The China-India border war of 1962 has long been read as an end: to the period of state-led cultural diplomacy between China and India in the 1950s, to the spirit of China-India brotherhood that had accompanied such diplomacy, and to visions of the Third World propelled by Bandung ideals. Countering such narratives, this talk reads the 1962 China-India war as sparking a literary event in the Hindi public sphere. I introduce a field of post-war Hindi literary practice that takes the death of diplomacy as a cue for literary liveliness, posing the China-India war as the grounds upon which to rethink the imperatives of literature, the form of fiction, and the stakes of China-India comparison.

Bio:Adhira Mangalagiri is a Lecturer in the Department of Comparative Literature at Queen Mary University of London. Her research examines intersections between the Chinese and Hindi/Urdu literary spheres during the twentieth century, with a focus on the literary history of China-India comparison.


Organized by the Centre for Modern European Literature at the University of Kent, this summer school will offer intensive training in the principles and practices of comparative literature. Following the success of the inaugural CHASE summer school in comparative literature in June 2018, this second iteration will build on the first event while taking its intellectual focus in a new direction. The programme is designed for humanities students working on comparative research projects who wish to broaden their knowledge of the discipline, and their use of comparative methodologies, in the light of both classical comparativism and more recent theoretical frameworks within the emerging discipline of world literature and the rise of the global South. The summer school will bring together postgraduate students working in the various fields of comparative/world literature, introducing them to leading specialists in the discipline and offering them a valuable opportunity for both intellectual training and institutional networking.

The training programme will be delivered through seminars spread across three days. On the morning of the first day, students will be asked to give brief introductions of their current projects; on the afternoon of the third day, they will give full presentations on how these projects can be enriched by including lessons learned from the summer school. Days one and two will conclude with keynote lectures by figures of international standing, conceived as case studies in the theory and practice of comparative/world literature.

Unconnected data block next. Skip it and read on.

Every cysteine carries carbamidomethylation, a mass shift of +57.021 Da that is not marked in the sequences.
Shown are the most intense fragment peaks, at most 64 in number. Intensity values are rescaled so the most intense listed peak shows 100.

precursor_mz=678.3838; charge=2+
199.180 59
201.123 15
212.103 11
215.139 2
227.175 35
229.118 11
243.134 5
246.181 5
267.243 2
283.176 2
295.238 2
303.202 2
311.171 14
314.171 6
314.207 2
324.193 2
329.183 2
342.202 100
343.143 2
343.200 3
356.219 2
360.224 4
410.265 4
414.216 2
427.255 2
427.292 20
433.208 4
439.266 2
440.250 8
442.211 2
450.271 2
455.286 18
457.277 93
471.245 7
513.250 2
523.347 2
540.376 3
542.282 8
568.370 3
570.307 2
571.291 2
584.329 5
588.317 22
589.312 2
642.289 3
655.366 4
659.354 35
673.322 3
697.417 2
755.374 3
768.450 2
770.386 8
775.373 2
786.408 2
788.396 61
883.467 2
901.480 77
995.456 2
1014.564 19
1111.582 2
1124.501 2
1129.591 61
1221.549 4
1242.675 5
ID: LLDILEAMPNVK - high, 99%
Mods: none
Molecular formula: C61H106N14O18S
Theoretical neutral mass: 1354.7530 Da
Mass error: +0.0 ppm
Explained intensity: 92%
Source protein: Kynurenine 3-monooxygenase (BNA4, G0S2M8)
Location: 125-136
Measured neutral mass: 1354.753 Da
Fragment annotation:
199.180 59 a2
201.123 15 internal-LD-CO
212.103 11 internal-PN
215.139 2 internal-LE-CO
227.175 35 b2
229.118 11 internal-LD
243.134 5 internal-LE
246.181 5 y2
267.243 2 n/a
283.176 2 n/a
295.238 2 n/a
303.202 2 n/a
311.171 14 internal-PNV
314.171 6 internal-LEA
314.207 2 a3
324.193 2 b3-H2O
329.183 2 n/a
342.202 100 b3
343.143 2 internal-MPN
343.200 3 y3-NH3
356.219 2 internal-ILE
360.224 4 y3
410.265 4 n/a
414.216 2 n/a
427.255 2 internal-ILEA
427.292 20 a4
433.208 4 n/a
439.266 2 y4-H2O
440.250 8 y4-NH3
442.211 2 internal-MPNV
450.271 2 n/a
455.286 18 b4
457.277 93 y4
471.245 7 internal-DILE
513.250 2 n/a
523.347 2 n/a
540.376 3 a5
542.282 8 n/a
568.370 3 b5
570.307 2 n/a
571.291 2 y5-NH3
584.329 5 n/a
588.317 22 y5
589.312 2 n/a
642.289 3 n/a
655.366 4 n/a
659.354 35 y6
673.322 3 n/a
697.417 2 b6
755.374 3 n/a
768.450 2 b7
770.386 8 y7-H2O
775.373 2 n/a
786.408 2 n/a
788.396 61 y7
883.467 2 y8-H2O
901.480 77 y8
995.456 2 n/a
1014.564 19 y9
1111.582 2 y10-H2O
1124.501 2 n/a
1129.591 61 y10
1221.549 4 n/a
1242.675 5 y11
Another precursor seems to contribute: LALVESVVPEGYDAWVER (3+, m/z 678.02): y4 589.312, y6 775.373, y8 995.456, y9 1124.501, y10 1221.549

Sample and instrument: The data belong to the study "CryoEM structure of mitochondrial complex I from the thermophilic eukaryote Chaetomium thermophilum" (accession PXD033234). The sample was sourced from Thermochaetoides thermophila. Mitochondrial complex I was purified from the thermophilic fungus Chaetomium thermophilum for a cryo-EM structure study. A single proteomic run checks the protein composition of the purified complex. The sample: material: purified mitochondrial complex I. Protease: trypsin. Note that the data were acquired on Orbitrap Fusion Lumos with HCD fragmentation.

For more on the Centre for Modern European Literature, please see:

Student profile
Applications are invited from postgraduate students, either currently undertaking a PhD or about to start a PhD, working in the field of comparative literature broadly defined. The school is fully funded by CHASE (Consortium for the Humanities in South-East England); accommodation costs and tuition fees of successful applicants will be covered. Students will stay on campus for the duration of the school (3 nights) and will be expected to participate fully in all aspects of the programme.

Application process
Suitably qualified students should submit a brief CV and a one-page outline of their project to: Deadline for submissions is 12 April 2019; admission decisions will be communicated by early May. Up to 15 students will be admitted. Informal enquiries should be directed to: Dr Patricia Novillo-Corvalán

Programme Directors
– Ben Hutchinson: Professor of European Literature at the University of Kent, Member of the Executive Committee of the BCLA, and author of Comparative Literature: A Very Short Introduction (2018)
– Patricia Novillo-Corvalán: Senior Lecturer in Comparative Literature at the University of Kent and author of Modernism and Latin America: Transnational Networks of Literary Exchange (2018)
– Francesca Orsini: Professor of Hindi and South Asian Literature at SOAS, Member of the Executive Committee of the BCLA, Editor of Comparative Critical Studies, and PI of ERC project ‘Multilingual Locals and Significant Geographies’

Keynote Lecturers
– Rosinka Chaudhuri, Professor of Cultural Studies and Director of the Centre for Studies in Social Sciences, Calcutta (CSSSC), Kolkata.
– Jessica Berman, Professor of English; Language, Literacy, and Culture; and Gender and Women’s Studies at the University of Maryland, Baltimore County.